Andy’s discussion of the three deficient areas is superb. Indeed, his experiences with a number of organizations and his attentive interactions with people have given him the ability to see the effects of these quadrants in vivid detail. The chapter on suffering, which he defines as vulnerability without authority, is particularly relatable. Andy makes the point that every person has experienced a time where he or she was incapable of meaningful action that would result in a change in their situation. He goes on to convey several stories which deal with communities that have endured suffering as the result of someone else’s use of exploitation (authority without vulnerability). His variety of stories creates a common ground from which to build while being careful not to equate the suffering of one person or people group with that of another.
Just as exploitation and suffering are opposites of the same coin, flourishing according to Andy finds its opposite in withdrawing. He defines this as being the quadrant that has low vulnerability and low authority. This discussion is perhaps the most broadly accessible section of the book as its examples are stripped right from popular culture and should strike a chord with many whose social interaction is largely dependent on their use of social media and technology. With the rampant escapism in our culture facilitated by the use of smartphones and the increasing divisions between individuals and communities, withdrawing is perhaps our greatest hindrance to flourishing. Andy’s analysis of this problem provides keen awareness and the first steps toward flourishing.
While nearly every reader will have experienced vulnerability without authority, few have experienced the opposite. In his discussion on exploitation, however, Andy delves into the human heart and persuades us to do the same. Reading this chapter, you are immediately confronted with your own longing for authority without risk. It is a condition of the human heart that can be traced back to the Garden of Eden and the desire to be “like God.” He powerfully calls us to see the danger of this longing by saying, “Vulnerability shed by one group of people is inevitably borne by others’ suffering.” Indeed, Andy’s insight here comes as a crucial call to leaders to examine their leadership practices and more importantly their motives for leadership.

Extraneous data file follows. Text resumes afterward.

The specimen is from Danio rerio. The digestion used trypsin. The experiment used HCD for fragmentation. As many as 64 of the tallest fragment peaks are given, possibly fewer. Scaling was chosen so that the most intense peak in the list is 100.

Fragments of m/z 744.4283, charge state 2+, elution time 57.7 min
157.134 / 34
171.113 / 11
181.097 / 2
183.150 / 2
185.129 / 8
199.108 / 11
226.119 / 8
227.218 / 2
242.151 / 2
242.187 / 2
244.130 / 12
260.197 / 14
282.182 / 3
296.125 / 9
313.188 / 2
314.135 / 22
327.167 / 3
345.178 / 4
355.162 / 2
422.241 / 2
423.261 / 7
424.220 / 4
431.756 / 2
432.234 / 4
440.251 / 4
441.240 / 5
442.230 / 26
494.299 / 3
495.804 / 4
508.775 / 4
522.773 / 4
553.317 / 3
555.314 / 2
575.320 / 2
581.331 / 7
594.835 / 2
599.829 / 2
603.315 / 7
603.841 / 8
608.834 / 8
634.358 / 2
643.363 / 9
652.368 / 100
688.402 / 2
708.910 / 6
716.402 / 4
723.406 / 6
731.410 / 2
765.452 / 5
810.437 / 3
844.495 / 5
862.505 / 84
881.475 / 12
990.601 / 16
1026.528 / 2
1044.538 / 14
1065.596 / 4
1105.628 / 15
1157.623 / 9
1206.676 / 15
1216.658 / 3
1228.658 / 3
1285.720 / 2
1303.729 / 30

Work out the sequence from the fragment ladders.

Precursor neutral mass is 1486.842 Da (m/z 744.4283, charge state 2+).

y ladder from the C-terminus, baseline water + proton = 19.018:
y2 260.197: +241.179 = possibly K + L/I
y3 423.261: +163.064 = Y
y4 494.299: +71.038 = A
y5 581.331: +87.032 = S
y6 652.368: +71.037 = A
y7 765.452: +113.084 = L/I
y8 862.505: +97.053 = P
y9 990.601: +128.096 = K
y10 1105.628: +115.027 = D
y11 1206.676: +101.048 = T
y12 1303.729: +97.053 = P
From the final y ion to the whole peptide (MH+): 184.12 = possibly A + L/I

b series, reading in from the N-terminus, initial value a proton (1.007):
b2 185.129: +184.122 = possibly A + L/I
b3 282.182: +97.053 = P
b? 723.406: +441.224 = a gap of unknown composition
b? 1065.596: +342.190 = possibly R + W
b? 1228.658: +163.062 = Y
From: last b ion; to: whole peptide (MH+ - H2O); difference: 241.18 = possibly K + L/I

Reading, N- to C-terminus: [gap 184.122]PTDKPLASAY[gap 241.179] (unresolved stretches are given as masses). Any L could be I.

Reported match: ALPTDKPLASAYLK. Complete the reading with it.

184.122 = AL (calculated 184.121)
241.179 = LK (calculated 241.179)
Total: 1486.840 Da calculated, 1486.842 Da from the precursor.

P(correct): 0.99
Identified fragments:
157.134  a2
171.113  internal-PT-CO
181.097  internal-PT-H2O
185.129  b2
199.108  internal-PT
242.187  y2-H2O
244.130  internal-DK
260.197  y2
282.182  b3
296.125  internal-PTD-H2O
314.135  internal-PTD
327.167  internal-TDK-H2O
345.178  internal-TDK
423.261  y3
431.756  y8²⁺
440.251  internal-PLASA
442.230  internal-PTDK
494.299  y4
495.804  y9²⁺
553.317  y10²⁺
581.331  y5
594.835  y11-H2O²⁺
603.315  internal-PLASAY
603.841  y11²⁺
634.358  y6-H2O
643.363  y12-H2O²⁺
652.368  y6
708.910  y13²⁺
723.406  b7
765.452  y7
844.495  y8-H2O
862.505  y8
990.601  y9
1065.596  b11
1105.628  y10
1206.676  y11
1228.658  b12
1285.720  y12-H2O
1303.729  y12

Like any good prophet, Andy does not let us leave without offering a vision of what could be. He says, “Leadership does not begin with a title or a position. It begins the moment you are concerned more about others’ flourishing than you are about your own.” Andy is saying that the flourishing of an individual walks hand in hand with the community’s flourishing. This is a profound truth that many of us in leadership positions need to hear over and over again. He goes on to expound the idea that leaders are tasked with the responsibility to bear the vulnerability of the community that the community has no authority to address. He calls this hidden vulnerability because it causes the leader to hide certain risks from the community. Undoubtedly, there is a truth in this statement, but there is also a serious danger in hiding too much of the risk. Leaders must be very intentional with the risks they choose to bear.
The book Strong and Weak is a powerful work from the capable hands of Andy Crouch. It delivers the simple idea of combining authority and vulnerability to produce flourishing. In just a cursory glance at the headlines of today and society at large it is easy to see the intense need of this way of leading and this way of living in community. May we embrace both authority and vulnerability as we strive towards a flourishing life for ourselves and our communities.
C. Christopher Smith is the founding editor of The Englewood Review of Books. He is also author of a number of books, including most recently How the Body of Christ Talks: Recovering the Practice of Conversation in the Church (Brazos Press, 2019). Connect with him online at: C-Christopher-Smith.com